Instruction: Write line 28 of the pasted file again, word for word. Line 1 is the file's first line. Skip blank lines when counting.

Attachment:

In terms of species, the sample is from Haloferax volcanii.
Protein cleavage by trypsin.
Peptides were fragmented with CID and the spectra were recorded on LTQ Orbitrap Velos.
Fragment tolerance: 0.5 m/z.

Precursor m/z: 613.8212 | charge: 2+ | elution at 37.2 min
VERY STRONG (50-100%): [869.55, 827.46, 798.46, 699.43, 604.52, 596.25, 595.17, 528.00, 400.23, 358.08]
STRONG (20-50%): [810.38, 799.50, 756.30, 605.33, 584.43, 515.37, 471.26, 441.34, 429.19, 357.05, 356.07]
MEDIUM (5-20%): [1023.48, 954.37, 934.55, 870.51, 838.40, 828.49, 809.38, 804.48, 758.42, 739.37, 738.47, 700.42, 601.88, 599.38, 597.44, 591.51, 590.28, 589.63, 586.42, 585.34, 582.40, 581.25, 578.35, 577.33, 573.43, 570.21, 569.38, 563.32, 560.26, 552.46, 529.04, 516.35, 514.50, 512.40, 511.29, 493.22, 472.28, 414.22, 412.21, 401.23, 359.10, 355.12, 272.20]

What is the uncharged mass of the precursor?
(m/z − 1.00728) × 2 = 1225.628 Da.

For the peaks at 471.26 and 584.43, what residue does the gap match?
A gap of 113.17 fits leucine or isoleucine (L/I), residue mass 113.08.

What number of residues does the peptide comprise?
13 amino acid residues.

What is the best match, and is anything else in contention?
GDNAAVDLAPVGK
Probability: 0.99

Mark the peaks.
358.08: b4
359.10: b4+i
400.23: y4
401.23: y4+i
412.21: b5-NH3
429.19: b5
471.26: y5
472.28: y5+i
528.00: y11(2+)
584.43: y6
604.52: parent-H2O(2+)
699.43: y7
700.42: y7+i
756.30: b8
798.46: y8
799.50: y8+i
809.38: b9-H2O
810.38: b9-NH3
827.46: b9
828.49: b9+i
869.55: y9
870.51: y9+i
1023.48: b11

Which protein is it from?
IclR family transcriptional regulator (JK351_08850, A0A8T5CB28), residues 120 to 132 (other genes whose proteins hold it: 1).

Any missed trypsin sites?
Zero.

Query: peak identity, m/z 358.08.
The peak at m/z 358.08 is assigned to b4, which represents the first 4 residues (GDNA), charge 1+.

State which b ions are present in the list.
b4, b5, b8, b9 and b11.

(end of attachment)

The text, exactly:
584.43: y6